By Debbie le Quesne

Good Care Week: Pay and career structure key to changing image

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At the start of Good Care Week, I read in a national newspaper publication that the status of carers is “about where nursing was pre-Florence Nightingale: in a job that very few would choose above all other occupations.”

When Observer writer Katharine Whitehorn penned those words it was not meant as a derogatory comment, but an observation of the standard how many people view care work.

As we try to negotiate fees with local authorities there are two hurdles to overcome. One, central government sees fit not to decant funding to their local counterparts as it clearly is for them an investment not worth making; and two, carers’ jobs have no real status in their eyes. How wrong they are!

Carers come in all shapes and sizes, and as more and more of us fail to die to order. Some are not well educated, others do not have English as a first language and most would have never considered the work they do as a proper career.

Truth is, there’s so much of the care sector that does not even offer career structure and advancement for carers – yes, they might achieve senior status, but what after that?

But there’s another truth: The demand for them is going to increase.

Whitehorn writes: “Some carers are little short of saints, but because a lot of caring is inevitably done by family members, it’s assumed anyone can do it, and too many are simply doing it because it’s the only job going, with no sense of vocation, precious little pay, and too often expected to fit half an hour’s care into 20 minutes.”

I have a colleague with whom I work regularly and he has cared for his ailing wife for some 25 years. She has MS and he runs a media business – an amazing juggling act. He often confesses: “I’m monumentally useless at hands-on caring,” adding that “the care team do an invaluable job, we could not survive without them.”

He clearly comprehends their worth as “invaluable.”

Why is it that very few would choose care above all other occupations? Because it’s hard work and massively undervalued. And that value is driven down and down and down by the policy of successive governements not to recognise care worth.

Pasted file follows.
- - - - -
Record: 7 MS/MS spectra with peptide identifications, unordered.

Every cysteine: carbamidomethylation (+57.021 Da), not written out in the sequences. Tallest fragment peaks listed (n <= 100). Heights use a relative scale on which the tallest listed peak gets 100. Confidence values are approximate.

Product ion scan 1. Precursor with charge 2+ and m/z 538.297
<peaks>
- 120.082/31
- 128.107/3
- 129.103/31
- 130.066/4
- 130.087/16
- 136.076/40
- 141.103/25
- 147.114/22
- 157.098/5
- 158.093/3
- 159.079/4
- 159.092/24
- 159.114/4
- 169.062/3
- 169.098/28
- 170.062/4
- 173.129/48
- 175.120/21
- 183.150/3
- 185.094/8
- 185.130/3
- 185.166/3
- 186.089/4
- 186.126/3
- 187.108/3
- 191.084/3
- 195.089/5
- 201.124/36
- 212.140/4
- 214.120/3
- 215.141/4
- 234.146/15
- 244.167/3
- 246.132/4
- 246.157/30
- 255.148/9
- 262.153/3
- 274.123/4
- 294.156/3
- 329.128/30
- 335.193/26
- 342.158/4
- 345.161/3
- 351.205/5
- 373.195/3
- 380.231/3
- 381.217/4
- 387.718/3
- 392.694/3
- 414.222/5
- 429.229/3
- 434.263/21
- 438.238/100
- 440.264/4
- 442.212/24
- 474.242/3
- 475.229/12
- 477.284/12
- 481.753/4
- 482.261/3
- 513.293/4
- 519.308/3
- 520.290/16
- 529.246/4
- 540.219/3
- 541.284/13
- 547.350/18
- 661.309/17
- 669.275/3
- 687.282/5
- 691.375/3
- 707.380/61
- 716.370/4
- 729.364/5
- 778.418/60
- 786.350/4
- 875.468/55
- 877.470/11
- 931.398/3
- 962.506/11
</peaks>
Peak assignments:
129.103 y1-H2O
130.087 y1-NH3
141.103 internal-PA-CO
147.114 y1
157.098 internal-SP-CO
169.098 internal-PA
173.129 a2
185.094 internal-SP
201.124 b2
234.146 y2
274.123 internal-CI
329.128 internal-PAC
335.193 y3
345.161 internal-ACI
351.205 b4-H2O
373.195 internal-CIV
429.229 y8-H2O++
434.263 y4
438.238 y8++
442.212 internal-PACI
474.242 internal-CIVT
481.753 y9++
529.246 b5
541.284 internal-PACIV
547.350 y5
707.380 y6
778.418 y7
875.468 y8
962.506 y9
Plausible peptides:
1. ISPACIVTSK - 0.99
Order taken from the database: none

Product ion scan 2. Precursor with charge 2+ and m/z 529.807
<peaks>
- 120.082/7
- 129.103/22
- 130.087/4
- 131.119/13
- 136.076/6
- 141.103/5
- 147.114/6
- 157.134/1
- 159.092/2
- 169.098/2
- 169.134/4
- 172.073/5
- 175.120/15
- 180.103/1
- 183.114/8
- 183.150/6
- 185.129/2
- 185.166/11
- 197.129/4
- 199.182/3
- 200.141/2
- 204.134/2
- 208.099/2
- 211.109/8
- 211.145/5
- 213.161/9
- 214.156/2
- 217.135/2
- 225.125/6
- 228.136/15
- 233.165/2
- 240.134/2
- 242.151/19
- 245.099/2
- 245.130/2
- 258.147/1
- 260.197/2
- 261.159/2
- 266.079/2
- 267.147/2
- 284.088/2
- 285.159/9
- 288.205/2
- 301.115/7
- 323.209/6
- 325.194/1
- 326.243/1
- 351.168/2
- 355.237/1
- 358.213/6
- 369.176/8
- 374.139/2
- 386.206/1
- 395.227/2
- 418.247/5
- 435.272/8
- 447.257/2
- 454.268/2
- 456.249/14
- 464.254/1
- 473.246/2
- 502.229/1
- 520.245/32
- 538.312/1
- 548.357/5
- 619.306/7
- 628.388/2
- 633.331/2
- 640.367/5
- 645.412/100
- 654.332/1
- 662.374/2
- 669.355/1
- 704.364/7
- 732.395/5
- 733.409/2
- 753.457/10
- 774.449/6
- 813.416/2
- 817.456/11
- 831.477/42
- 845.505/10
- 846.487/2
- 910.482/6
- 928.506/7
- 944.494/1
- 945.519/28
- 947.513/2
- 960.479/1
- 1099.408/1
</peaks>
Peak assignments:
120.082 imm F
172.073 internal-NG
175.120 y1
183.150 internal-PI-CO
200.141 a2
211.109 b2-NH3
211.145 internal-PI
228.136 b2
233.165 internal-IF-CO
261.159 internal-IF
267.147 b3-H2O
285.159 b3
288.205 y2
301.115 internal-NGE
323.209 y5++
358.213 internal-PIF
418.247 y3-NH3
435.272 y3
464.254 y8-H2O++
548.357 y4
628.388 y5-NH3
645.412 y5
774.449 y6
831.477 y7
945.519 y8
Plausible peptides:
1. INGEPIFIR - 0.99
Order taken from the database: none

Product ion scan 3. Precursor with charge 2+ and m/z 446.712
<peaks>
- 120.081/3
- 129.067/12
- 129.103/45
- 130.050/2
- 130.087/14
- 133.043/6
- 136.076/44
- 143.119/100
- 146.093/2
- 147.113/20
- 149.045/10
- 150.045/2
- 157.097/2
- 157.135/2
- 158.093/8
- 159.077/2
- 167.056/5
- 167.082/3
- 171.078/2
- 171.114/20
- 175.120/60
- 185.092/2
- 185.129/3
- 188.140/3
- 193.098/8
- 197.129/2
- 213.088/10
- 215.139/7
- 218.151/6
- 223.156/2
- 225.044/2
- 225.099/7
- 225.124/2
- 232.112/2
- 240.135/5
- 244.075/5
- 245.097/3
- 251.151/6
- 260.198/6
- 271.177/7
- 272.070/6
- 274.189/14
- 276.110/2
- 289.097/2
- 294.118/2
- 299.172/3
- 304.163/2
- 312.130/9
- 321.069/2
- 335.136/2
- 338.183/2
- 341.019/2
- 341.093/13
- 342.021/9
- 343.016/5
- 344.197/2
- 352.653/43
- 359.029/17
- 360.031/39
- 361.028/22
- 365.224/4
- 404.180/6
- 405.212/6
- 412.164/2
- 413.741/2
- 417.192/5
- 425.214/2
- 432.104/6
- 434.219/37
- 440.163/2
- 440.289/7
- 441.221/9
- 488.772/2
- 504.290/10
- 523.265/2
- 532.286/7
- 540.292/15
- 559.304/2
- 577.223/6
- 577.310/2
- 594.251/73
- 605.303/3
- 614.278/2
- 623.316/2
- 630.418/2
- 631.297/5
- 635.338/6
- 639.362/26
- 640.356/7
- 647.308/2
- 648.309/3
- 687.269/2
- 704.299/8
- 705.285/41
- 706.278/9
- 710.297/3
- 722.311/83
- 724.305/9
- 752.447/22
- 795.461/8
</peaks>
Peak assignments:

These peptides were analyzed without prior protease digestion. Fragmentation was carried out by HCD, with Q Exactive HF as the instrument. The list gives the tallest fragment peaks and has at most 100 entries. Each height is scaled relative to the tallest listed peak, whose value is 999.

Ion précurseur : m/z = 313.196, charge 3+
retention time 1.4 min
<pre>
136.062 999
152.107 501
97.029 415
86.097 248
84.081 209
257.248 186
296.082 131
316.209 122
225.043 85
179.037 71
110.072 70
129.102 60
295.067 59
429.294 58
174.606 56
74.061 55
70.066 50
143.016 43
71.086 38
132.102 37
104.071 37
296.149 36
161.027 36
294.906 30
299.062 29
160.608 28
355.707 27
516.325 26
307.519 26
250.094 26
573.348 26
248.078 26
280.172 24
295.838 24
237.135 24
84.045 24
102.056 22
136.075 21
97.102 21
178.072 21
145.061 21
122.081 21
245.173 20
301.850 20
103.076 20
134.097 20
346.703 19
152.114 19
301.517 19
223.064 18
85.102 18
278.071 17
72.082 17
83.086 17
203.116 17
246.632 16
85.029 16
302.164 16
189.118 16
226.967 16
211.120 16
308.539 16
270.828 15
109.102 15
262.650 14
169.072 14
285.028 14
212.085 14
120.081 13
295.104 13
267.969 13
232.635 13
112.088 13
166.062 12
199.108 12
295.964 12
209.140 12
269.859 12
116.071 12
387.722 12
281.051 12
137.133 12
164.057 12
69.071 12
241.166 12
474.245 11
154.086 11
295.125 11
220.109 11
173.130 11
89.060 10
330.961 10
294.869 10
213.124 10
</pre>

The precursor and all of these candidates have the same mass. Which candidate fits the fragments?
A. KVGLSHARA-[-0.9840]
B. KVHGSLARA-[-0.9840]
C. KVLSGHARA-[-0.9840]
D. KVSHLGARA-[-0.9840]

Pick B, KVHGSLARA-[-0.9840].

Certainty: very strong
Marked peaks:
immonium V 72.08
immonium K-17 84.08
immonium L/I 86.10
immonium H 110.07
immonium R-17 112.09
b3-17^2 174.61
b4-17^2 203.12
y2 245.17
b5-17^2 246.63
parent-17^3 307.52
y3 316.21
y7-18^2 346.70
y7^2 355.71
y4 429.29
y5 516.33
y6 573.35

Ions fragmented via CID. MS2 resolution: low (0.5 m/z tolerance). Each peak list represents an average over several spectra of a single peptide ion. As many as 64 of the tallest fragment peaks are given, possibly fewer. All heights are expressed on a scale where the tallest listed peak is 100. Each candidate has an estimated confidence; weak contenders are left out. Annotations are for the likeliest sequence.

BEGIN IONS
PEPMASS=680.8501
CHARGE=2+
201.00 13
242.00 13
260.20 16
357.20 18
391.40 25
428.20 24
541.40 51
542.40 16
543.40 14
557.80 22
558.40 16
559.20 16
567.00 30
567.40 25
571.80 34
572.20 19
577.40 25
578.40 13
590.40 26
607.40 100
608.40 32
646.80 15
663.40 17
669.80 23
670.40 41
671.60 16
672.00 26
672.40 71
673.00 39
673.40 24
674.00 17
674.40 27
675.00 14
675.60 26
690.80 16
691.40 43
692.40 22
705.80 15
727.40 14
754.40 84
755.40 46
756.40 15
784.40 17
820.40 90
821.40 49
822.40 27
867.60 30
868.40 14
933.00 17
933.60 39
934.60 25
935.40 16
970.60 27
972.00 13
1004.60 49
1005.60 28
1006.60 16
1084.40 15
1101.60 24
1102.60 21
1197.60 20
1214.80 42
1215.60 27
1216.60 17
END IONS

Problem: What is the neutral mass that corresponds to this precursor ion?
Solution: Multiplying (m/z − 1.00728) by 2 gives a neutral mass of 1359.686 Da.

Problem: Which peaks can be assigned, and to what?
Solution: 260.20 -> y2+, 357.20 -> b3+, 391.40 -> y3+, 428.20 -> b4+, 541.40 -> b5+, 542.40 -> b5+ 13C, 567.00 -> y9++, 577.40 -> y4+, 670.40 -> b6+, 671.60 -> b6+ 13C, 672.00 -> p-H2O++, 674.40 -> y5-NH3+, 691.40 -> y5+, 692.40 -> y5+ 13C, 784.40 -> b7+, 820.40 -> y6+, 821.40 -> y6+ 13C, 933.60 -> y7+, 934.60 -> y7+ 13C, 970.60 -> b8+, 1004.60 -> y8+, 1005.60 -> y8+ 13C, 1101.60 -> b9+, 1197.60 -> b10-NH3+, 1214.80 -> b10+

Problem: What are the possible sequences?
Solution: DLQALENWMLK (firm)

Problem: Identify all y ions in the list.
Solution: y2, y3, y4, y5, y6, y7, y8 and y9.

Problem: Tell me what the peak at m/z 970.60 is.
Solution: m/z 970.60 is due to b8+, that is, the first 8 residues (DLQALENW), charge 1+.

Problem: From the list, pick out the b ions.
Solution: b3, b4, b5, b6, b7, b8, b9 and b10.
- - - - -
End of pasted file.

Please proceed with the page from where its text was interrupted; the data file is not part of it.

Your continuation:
I understand the Skills Academy for Social is recruiting graduates to be fast-tracked into management. It’s a good move which shows vision.

But but caring, like every part of the operating structure around it, needs a massive overhaul. Well-educated outsiders are not the complete ‘fix’. So what is? Primarily, as Whitehorn says: “. . . a real career structure and proper recognition in terms of pay.”

I know a whole raft of care industry operators who would dearly like to pay their staff more, but the margins are impossible.

The association is encouraging involvement in Good Care Week from residential and nursing homes, domiciliary operations and specialist care services.

Please join with us. Like our Facebook page and visit our new website. Post on our FB page just how good you are; tell the world you are worth more than money can buy, but you need it to support families and pay bills just like the rest of us; write to your local MP about Good Care Week to help them raise the status of social care in Parliament; and don’t be silenced.

Interestingly, care services minister Norman Lamb told a conference, organised by care sector analysts Laing & Buisson, that he wanted senior managers and directors of care providers to be held to account, particularly in the home care market where abuse of vulnerable people could be hidden.

Lamb disclosed that he had written to ministers in the Department for Business, Innovation and Skills, urging them to “name and shame” care providers paying workers less than the national minimum wage.

The Low Pay Commission has reported a sharp rise in the number of home care workers being paid below the minimum. It estimates that one in 40 workers is being paid below the legal threshold, rising to at least one in 10 if allowance is made for unpaid travelling time between jobs.

News like this destroys public confidence and undermines the priceless worth of the many unsung heroes and and heroines who care for society’s most vulnerable.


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